Faculty of Engineering, Design and Technology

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Now showing 1 - 5 of 15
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    Modelling of inter-stop minibus taxi movements: Using machine learning and network theory
    (1st International conference on the use of Mobile ICT in Africa, 2014) Ndibatya, Innocent; Booysen, M.J.
    Minibus taxis provide affordable alternative transport for the majority of urban working population in Sub-Saharan Africa. Often, these taxis do not follow predefined routes in their endeavours to look for passengers. Frequently, they stop by roadsides to pick up passengers and sometimes go off the main route in an attempt to fill the taxi with passengers to make the trip profitable. In addition, the destinations are changed from time to time depending on the driver. This uncoordinated movement creates a web of confusion to would-be passengers. The key aspects that are not clear to the passengers include; where to get a taxi, the waiting time and the travel time to the destination. These conditions leave taxi passengers at a very big disadvantage. In this research, we applied the concepts of machine learning and network theory to model the movements of taxis between stops. The model can be used to compute the waiting times at the stops and the travel times to a specified destination. Twelve minibus taxis were tracked for 6 months. Density-based clustering was used to discover the formal and informal taxi stops, which were modelled into a flow network with the significant stops as nodes and the frequency of departures between nodes as edges representing the strength of connectivity. A data driven model was developed. From the model, we can predict the time a passenger will have to wait at a stop in order to get a taxi and the trip duration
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    Mapping the informal public transport network in Kampala with smartphones: making sense of an organically evolved chaotic system in an emerging city in sub-Saharan Africa
    (35th Southern African Transport Conference, 2016) Ndibatya, Innocent; Booysen, M.J.; Coetzee, J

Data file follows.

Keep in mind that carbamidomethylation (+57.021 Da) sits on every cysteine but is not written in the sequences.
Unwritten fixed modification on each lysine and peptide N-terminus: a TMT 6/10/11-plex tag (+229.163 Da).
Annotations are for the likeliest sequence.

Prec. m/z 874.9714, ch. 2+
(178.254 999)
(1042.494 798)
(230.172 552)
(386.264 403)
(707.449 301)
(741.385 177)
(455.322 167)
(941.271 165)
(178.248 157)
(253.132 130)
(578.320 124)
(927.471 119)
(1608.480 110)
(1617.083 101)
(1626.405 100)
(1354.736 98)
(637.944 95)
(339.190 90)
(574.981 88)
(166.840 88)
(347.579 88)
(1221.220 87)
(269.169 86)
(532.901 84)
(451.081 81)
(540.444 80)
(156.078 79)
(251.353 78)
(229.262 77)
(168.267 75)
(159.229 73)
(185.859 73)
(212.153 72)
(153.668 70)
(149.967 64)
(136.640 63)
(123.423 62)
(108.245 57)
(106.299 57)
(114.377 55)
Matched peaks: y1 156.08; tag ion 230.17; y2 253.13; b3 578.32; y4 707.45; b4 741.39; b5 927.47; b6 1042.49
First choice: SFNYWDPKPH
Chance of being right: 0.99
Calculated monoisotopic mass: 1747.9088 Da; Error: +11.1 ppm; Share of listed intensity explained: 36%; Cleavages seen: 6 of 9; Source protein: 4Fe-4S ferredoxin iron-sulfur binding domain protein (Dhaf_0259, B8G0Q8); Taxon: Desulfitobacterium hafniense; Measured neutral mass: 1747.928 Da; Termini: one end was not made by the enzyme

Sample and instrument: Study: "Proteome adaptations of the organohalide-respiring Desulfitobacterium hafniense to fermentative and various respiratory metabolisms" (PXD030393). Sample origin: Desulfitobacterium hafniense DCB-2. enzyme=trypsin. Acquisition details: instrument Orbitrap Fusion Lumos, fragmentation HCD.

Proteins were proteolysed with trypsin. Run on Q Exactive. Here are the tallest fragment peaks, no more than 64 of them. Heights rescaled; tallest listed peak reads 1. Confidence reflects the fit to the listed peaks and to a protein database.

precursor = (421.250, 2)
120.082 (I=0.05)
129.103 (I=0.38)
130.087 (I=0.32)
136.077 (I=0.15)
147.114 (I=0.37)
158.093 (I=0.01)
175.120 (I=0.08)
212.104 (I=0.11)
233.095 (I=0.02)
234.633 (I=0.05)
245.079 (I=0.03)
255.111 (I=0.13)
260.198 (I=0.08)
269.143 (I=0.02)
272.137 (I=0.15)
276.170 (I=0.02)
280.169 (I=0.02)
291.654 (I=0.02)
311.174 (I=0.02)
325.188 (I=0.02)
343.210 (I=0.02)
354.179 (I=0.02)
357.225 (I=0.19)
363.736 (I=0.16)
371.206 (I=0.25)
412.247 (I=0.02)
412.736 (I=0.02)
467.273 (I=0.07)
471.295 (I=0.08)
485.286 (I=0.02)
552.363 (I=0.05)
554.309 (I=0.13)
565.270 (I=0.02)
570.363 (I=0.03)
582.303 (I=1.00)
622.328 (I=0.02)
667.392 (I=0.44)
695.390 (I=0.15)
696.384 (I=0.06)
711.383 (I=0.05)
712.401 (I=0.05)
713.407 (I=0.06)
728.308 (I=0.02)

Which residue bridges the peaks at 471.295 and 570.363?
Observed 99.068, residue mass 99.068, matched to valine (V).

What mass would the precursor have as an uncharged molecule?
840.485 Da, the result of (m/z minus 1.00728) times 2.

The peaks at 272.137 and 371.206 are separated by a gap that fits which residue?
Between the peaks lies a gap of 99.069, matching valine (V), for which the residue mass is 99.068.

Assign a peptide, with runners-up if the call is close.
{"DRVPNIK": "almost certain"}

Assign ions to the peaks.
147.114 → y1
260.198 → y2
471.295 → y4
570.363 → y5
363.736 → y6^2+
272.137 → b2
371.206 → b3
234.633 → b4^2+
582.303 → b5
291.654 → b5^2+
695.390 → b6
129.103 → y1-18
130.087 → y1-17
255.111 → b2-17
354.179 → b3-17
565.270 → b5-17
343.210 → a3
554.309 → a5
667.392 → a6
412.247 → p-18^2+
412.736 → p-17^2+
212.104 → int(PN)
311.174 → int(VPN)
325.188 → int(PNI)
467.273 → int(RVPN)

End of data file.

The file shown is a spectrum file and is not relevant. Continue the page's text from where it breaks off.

In cities in the emerging world, public transport networks are governed by a large number of agents, each with their own agendas, priorities, incentives and resources, interacting nonlinearly through complex feedback loops. The transport system in these cities have developed into a semi-chaotic self-organizing structure with seemingly unpredictable behaviour to an outside observer. This is due to user agent actions by passengers, independent determination of operating plans and practices by transport operators, and a managing authority exhibiting a lack of will (both political and institutional), to implement adequate control measures to provide regulation and management of these systems. Based on the problems that face transport systems in developing cities and public transport in particular, this paper reports on an attempt to understand the supply of public transport in the Kampala area in a novel manner. We describe a mapping approach using a custom-developed smartphone application which was used to quickly and accurately capture informal transport systems for analysis and study of urban mobility where no dependable data was currently available. Secondly, based on the data created by the study project, to provide insights into the routes, operations, and characteristics of the minibus taxi network which convey the majority of Kampala’s travelers. Our hypothesis is that by understanding the network in geospatial terms, we will be able to create benefits for all role-players and improve the efficiency and effectiveness of the supply of public transport to more closely match the demand for public transport in an emerging world city.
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    Transforming Paratransit in Africa's congested Cities: An ICT- enabled Integrated Demand Responsive Transport (iDRT) approach
    (IST-Africa 2020 Conference Proceedings Miriam Cunningham and Paul Cunningham (Eds) IST-Africa Institute and IIMC, 2020) Ndibatya, Innocent; Booysen, M.J.